Update: With less than two months to go until the big launch, Microsoft is slowing down its Windows Technical Preview updates and introducing fewer brand new features. The latest is a “Delay” feature that allows users to, well, delay the download and installation of new features. More details below.
And during Computex 2015, Microsoft showed off a slew of upcoming PCs and laptops that will run Windows 10 either out of the box or through the free upgrade. Check them all out here.
Original article follows…
With Windows 8 and today Windows 8.1, Microsoft tried – not entirely successfully – to deliver an operating system (OS) that could handle the needs of not only number-crunching workstations and high-end gaming rigs, but touch-controlled systems from all-in-one PCs for the family and thin-and-light notebooks down to slender tablets.
When Microsoft pulled the curtain back on Windows 10 back in September of 2014, it was clear that, with an operating system optimized for PCs, tablets and phones in unique ways, the Redmond, Wash.-based firm was onto something. Skipping the Windows 9 name entirely, Microsoft issued a public preview of the shiny new OS later that autumn, known as Windows Technical Preview (WTP).
- Is the new OS any good? Read our hands on Windows 10 review
You can try it out for yourself through Microsoft’s Windows Insider Program (nearly 4 million have, as of May 2015). You’ll need a Microsoft account to get it, and it’s worth bearing in mind that it’s not the finished product, so it will be a bit rough around the edges.
Since its September 2014 reveal, Microsoft held a consumer-facing preview of the upcoming OS in January 2015, and shelled out even more details during its Build 2015 conference back in April. As the months have passed through those milestones, new features rolled in with each Windows 10 preview build update. And now, with a release date announced, the OS is mighty close to completion.
Cut to the chase
- What is it? A complete update for Windows
- When is it out? July 29
- What will it cost? For Windows 7 and 8.1 users, it will be free for one year
When is the Windows 10 release date?
Microsoft slated Windows 10 for a summer launch, and the company has stuck to its word. Following several leaks (and one giant snafu from US retailer NewEgg which published an incorrect launch date), it has now been confirmed that Windows 10 will launch on July 29.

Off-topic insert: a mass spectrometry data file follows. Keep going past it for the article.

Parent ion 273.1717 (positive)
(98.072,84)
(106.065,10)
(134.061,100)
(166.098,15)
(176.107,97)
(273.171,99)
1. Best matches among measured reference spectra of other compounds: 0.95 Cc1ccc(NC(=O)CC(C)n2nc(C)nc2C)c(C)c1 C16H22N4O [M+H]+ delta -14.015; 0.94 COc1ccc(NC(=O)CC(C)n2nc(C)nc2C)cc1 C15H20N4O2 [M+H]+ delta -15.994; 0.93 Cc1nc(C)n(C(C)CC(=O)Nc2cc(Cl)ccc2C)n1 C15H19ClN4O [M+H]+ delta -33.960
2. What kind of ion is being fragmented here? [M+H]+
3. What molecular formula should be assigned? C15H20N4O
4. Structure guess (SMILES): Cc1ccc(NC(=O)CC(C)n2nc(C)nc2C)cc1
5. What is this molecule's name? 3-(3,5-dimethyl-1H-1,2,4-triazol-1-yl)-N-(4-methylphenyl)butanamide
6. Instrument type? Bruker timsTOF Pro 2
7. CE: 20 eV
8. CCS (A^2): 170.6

That said, it’s unlikely that Windows 10 will release for all device types on this date.Judging from comments made by Microsoft Corporate VP of Operating Systems Joe Belfiore, the company has planned a phased approach to the launch. Windows 10 will release for desktop and laptop devices first, then trickle down to phones, the Xbox One, Arduino machines and its own HoloLens.
How much will Windows 10 cost?
Microsoft’s Executive Vice President of Operating Systems Terry Myerson announced in January that Windows 10 will be free for existing Windows 7 and 8.1 users for its first year. Microsoft also confirmed a while ago that the two most recent Windows versions will be able to upgrade to Windows 10 directly.
However, if you’re not eligible for Microsoft’s upgrade program – those who upgrade after the first year free offer, or those running a non-genuine Windows version or one older than Windows 7 – Windows 10 Home will cost $119 (about £78, AU$156) and Windows 10 Pro will cost $199 (£131, AU$262) per license, Microsoft confirmed to TechRadar. Windows 10 Home users who want to upgrade to Pro will have to pay an additional $99 (£65, AU$130) for the Windows 10 Pro Pack.
The company promises that it will support those who scored a free upgrade to Windows 10 with security and system updates for the lifetime of those Windows devices.
Neowin reported back in February that Microsoft has trademarked the term “Windows 365,” supposedly with the intent of it being a service. The news and speculation has sent folks buzzing about the possibility of a subscription-based Windows to come, though that’s not likely to be Windows 10. Oh, we hope not.